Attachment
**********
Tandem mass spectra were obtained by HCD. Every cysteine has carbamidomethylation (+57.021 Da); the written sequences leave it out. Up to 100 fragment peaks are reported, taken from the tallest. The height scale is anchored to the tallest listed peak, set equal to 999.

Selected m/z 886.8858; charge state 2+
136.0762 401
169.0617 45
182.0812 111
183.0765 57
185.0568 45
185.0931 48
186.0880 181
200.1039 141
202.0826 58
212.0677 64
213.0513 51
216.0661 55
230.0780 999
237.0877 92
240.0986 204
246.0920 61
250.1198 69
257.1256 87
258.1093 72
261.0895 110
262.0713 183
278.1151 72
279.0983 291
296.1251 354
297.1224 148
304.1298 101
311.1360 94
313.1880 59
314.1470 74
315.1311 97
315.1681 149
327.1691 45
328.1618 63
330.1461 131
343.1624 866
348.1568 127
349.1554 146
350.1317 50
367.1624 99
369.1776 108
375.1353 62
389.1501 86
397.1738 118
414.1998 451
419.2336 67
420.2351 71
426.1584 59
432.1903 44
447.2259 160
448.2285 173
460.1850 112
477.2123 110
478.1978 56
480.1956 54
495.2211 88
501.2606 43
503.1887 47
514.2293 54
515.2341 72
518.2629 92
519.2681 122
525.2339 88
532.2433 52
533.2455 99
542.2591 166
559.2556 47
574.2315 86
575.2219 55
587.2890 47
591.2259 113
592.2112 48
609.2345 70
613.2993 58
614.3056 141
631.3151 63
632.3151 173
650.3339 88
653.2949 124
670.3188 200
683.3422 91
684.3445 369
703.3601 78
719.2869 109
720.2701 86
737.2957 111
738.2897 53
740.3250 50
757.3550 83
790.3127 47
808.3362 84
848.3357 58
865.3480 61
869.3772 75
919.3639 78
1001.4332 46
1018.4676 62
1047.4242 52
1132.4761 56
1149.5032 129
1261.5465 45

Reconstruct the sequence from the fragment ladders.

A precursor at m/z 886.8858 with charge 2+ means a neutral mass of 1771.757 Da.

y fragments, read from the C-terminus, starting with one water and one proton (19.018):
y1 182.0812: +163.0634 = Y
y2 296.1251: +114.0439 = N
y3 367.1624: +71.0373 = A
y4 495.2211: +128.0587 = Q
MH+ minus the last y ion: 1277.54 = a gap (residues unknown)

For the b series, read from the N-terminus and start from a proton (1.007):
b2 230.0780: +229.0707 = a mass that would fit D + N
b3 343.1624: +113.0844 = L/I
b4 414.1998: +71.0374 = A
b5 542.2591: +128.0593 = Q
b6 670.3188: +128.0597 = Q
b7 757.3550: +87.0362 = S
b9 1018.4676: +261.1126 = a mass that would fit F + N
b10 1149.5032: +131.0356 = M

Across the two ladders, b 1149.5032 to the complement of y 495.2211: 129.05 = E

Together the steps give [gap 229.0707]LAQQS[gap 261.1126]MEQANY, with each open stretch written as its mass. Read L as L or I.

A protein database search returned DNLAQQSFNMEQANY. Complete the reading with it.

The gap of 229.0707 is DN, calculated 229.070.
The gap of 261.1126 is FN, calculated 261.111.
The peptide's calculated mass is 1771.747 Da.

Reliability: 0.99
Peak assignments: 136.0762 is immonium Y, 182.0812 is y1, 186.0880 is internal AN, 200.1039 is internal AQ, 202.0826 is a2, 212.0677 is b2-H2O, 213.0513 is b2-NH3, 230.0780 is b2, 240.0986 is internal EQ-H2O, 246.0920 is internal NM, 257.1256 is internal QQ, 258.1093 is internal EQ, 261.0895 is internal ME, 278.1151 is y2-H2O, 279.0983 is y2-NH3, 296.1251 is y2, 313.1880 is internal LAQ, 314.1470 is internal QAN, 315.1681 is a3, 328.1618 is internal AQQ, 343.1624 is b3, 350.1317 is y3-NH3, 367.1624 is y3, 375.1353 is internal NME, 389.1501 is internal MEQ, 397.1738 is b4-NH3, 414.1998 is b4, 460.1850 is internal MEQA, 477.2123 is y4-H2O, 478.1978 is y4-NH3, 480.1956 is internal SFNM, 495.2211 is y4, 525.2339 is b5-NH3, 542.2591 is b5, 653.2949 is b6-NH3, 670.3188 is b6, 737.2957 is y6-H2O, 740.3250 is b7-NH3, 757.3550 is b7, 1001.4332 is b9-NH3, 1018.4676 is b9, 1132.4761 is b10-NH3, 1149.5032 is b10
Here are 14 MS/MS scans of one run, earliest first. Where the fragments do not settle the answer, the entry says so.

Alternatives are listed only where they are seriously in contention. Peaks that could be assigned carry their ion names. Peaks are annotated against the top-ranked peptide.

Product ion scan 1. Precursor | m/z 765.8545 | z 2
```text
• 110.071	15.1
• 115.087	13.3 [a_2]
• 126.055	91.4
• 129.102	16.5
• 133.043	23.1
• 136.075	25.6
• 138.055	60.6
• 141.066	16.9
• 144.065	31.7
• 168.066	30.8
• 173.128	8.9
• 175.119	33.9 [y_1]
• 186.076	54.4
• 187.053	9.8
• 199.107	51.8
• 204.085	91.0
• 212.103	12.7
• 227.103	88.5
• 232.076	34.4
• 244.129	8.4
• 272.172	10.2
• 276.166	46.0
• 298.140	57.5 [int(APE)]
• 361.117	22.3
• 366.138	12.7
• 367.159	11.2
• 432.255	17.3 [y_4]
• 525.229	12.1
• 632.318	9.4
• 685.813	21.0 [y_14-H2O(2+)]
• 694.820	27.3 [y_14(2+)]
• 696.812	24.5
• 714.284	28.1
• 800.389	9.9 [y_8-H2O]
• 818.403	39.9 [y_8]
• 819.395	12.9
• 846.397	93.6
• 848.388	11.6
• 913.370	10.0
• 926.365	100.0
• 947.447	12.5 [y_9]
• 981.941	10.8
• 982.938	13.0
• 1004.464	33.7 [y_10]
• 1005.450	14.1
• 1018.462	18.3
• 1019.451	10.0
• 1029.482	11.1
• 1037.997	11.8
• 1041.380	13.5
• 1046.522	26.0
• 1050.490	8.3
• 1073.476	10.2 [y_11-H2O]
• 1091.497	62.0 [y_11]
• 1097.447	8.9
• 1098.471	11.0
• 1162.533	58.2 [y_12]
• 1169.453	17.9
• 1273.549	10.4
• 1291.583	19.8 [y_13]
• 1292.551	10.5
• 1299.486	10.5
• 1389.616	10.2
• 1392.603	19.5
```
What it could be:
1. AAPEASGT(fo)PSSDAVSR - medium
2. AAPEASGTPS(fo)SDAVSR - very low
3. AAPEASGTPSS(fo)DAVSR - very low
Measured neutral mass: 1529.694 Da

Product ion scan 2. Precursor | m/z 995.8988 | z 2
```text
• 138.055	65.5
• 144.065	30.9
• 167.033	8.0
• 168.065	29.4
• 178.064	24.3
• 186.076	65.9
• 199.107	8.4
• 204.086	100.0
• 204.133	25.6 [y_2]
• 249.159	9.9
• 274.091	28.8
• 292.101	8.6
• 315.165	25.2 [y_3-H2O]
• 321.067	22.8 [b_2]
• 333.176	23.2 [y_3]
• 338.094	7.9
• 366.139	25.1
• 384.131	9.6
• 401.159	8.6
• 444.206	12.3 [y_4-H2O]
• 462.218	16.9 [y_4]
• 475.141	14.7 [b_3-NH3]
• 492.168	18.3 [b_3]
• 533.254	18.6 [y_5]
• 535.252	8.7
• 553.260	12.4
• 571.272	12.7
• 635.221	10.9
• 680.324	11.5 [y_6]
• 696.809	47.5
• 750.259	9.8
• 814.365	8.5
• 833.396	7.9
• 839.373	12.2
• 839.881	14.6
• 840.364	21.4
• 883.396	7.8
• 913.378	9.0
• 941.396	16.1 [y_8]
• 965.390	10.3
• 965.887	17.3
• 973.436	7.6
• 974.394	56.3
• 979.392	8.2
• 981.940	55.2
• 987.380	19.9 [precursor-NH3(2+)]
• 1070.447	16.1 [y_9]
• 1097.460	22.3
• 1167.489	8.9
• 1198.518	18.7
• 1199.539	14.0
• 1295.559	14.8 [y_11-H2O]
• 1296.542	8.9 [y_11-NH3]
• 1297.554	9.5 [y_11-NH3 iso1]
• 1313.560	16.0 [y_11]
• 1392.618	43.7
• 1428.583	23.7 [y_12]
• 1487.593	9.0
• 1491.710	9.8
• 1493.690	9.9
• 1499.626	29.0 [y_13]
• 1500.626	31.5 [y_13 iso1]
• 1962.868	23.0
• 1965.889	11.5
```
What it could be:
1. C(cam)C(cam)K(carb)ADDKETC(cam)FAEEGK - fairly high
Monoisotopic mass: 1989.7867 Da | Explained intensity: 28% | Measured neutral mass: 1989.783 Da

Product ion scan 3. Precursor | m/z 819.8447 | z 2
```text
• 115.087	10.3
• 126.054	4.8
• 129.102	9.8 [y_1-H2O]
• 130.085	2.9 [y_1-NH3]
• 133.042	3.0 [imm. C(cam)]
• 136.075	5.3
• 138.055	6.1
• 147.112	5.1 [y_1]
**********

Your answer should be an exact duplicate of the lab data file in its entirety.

Tandem mass spectra were obtained by HCD. Every cysteine has carbamidomethylation (+57.021 Da); the written sequences leave it out. Up to 100 fragment peaks are reported, taken from the tallest. The height scale is anchored to the tallest listed peak, set equal to 999.

Selected m/z 886.8858; charge state 2+
136.0762 401
169.0617 45
182.0812 111
183.0765 57
185.0568 45
185.0931 48
186.0880 181
200.1039 141
202.0826 58
212.0677 64
213.0513 51
216.0661 55
230.0780 999
237.0877 92
240.0986 204
246.0920 61
250.1198 69
257.1256 87
258.1093 72
261.0895 110
262.0713 183
278.1151 72
279.0983 291
296.1251 354
297.1224 148
304.1298 101
311.1360 94
313.1880 59
314.1470 74
315.1311 97
315.1681 149
327.1691 45
328.1618 63
330.1461 131
343.1624 866
348.1568 127
349.1554 146
350.1317 50
367.1624 99
369.1776 108
375.1353 62
389.1501 86
397.1738 118
414.1998 451
419.2336 67
420.2351 71
426.1584 59
432.1903 44
447.2259 160
448.2285 173
460.1850 112
477.2123 110
478.1978 56
480.1956 54
495.2211 88
501.2606 43
503.1887 47
514.2293 54
515.2341 72
518.2629 92
519.2681 122
525.2339 88
532.2433 52
533.2455 99
542.2591 166
559.2556 47
574.2315 86
575.2219 55
587.2890 47
591.2259 113
592.2112 48
609.2345 70
613.2993 58
614.3056 141
631.3151 63
632.3151 173
650.3339 88
653.2949 124
670.3188 200
683.3422 91
684.3445 369
703.3601 78
719.2869 109
720.2701 86
737.2957 111
738.2897 53
740.3250 50
757.3550 83
790.3127 47
808.3362 84
848.3357 58
865.3480 61
869.3772 75
919.3639 78
1001.4332 46
1018.4676 62
1047.4242 52
1132.4761 56
1149.5032 129
1261.5465 45

Reconstruct the sequence from the fragment ladders.

A precursor at m/z 886.8858 with charge 2+ means a neutral mass of 1771.757 Da.

y fragments, read from the C-terminus, starting with one water and one proton (19.018):
y1 182.0812: +163.0634 = Y
y2 296.1251: +114.0439 = N
y3 367.1624: +71.0373 = A
y4 495.2211: +128.0587 = Q
MH+ minus the last y ion: 1277.54 = a gap (residues unknown)

For the b series, read from the N-terminus and start from a proton (1.007):
b2 230.0780: +229.0707 = a mass that would fit D + N
b3 343.1624: +113.0844 = L/I
b4 414.1998: +71.0374 = A
b5 542.2591: +128.0593 = Q
b6 670.3188: +128.0597 = Q
b7 757.3550: +87.0362 = S
b9 1018.4676: +261.1126 = a mass that would fit F + N
b10 1149.5032: +131.0356 = M

Across the two ladders, b 1149.5032 to the complement of y 495.2211: 129.05 = E

Together the steps give [gap 229.0707]LAQQS[gap 261.1126]MEQANY, with each open stretch written as its mass. Read L as L or I.

A protein database search returned DNLAQQSFNMEQANY. Complete the reading with it.

The gap of 229.0707 is DN, calculated 229.070.
The gap of 261.1126 is FN, calculated 261.111.
The peptide's calculated mass is 1771.747 Da.

Reliability: 0.99
Peak assignments: 136.0762 is immonium Y, 182.0812 is y1, 186.0880 is internal AN, 200.1039 is internal AQ, 202.0826 is a2, 212.0677 is b2-H2O, 213.0513 is b2-NH3, 230.0780 is b2, 240.0986 is internal EQ-H2O, 246.0920 is internal NM, 257.1256 is internal QQ, 258.1093 is internal EQ, 261.0895 is internal ME, 278.1151 is y2-H2O, 279.0983 is y2-NH3, 296.1251 is y2, 313.1880 is internal LAQ, 314.1470 is internal QAN, 315.1681 is a3, 328.1618 is internal AQQ, 343.1624 is b3, 350.1317 is y3-NH3, 367.1624 is y3, 375.1353 is internal NME, 389.1501 is internal MEQ, 397.1738 is b4-NH3, 414.1998 is b4, 460.1850 is internal MEQA, 477.2123 is y4-H2O, 478.1978 is y4-NH3, 480.1956 is internal SFNM, 495.2211 is y4, 525.2339 is b5-NH3, 542.2591 is b5, 653.2949 is b6-NH3, 670.3188 is b6, 737.2957 is y6-H2O, 740.3250 is b7-NH3, 757.3550 is b7, 1001.4332 is b9-NH3, 1018.4676 is b9, 1132.4761 is b10-NH3, 1149.5032 is b10
Here are 14 MS/MS scans of one run, earliest first. Where the fragments do not settle the answer, the entry says so.

Alternatives are listed only where they are seriously in contention. Peaks that could be assigned carry their ion names. Peaks are annotated against the top-ranked peptide.

Product ion scan 1. Precursor | m/z 765.8545 | z 2
```text
• 110.071	15.1
• 115.087	13.3 [a_2]
• 126.055	91.4
• 129.102	16.5
• 133.043	23.1
• 136.075	25.6
• 138.055	60.6
• 141.066	16.9
• 144.065	31.7
• 168.066	30.8
• 173.128	8.9
• 175.119	33.9 [y_1]
• 186.076	54.4
• 187.053	9.8
• 199.107	51.8
• 204.085	91.0
• 212.103	12.7
• 227.103	88.5
• 232.076	34.4
• 244.129	8.4
• 272.172	10.2
• 276.166	46.0
• 298.140	57.5 [int(APE)]
• 361.117	22.3
• 366.138	12.7
• 367.159	11.2
• 432.255	17.3 [y_4]
• 525.229	12.1
• 632.318	9.4
• 685.813	21.0 [y_14-H2O(2+)]
• 694.820	27.3 [y_14(2+)]
• 696.812	24.5
• 714.284	28.1
• 800.389	9.9 [y_8-H2O]
• 818.403	39.9 [y_8]
• 819.395	12.9
• 846.397	93.6
• 848.388	11.6
• 913.370	10.0
• 926.365	100.0
• 947.447	12.5 [y_9]
• 981.941	10.8
• 982.938	13.0
• 1004.464	33.7 [y_10]
• 1005.450	14.1
• 1018.462	18.3
• 1019.451	10.0
• 1029.482	11.1
• 1037.997	11.8
• 1041.380	13.5
• 1046.522	26.0
• 1050.490	8.3
• 1073.476	10.2 [y_11-H2O]
• 1091.497	62.0 [y_11]
• 1097.447	8.9
• 1098.471	11.0
• 1162.533	58.2 [y_12]
• 1169.453	17.9
• 1273.549	10.4
• 1291.583	19.8 [y_13]
• 1292.551	10.5
• 1299.486	10.5
• 1389.616	10.2
• 1392.603	19.5
```
What it could be:
1. AAPEASGT(fo)PSSDAVSR - medium
2. AAPEASGTPS(fo)SDAVSR - very low
3. AAPEASGTPSS(fo)DAVSR - very low
Measured neutral mass: 1529.694 Da

Product ion scan 2. Precursor | m/z 995.8988 | z 2
```text
• 138.055	65.5
• 144.065	30.9
• 167.033	8.0
• 168.065	29.4
• 178.064	24.3
• 186.076	65.9
• 199.107	8.4
• 204.086	100.0
• 204.133	25.6 [y_2]
• 249.159	9.9
• 274.091	28.8
• 292.101	8.6
• 315.165	25.2 [y_3-H2O]
• 321.067	22.8 [b_2]
• 333.176	23.2 [y_3]
• 338.094	7.9
• 366.139	25.1
• 384.131	9.6
• 401.159	8.6
• 444.206	12.3 [y_4-H2O]
• 462.218	16.9 [y_4]
• 475.141	14.7 [b_3-NH3]
• 492.168	18.3 [b_3]
• 533.254	18.6 [y_5]
• 535.252	8.7
• 553.260	12.4
• 571.272	12.7
• 635.221	10.9
• 680.324	11.5 [y_6]
• 696.809	47.5
• 750.259	9.8
• 814.365	8.5
• 833.396	7.9
• 839.373	12.2
• 839.881	14.6
• 840.364	21.4
• 883.396	7.8
• 913.378	9.0
• 941.396	16.1 [y_8]
• 965.390	10.3
• 965.887	17.3
• 973.436	7.6
• 974.394	56.3
• 979.392	8.2
• 981.940	55.2
• 987.380	19.9 [precursor-NH3(2+)]
• 1070.447	16.1 [y_9]
• 1097.460	22.3
• 1167.489	8.9
• 1198.518	18.7
• 1199.539	14.0
• 1295.559	14.8 [y_11-H2O]
• 1296.542	8.9 [y_11-NH3]
• 1297.554	9.5 [y_11-NH3 iso1]
• 1313.560	16.0 [y_11]
• 1392.618	43.7
• 1428.583	23.7 [y_12]
• 1487.593	9.0
• 1491.710	9.8
• 1493.690	9.9
• 1499.626	29.0 [y_13]
• 1500.626	31.5 [y_13 iso1]
• 1962.868	23.0
• 1965.889	11.5
```
What it could be:
1. C(cam)C(cam)K(carb)ADDKETC(cam)FAEEGK - fairly high
Monoisotopic mass: 1989.7867 Da | Explained intensity: 28% | Measured neutral mass: 1989.783 Da

Product ion scan 3. Precursor | m/z 819.8447 | z 2
```text
• 115.087	10.3
• 126.054	4.8
• 129.102	9.8 [y_1-H2O]
• 130.085	2.9 [y_1-NH3]
• 133.042	3.0 [imm. C(cam)]
• 136.075	5.3
• 138.055	6.1
• 147.112	5.1 [y_1]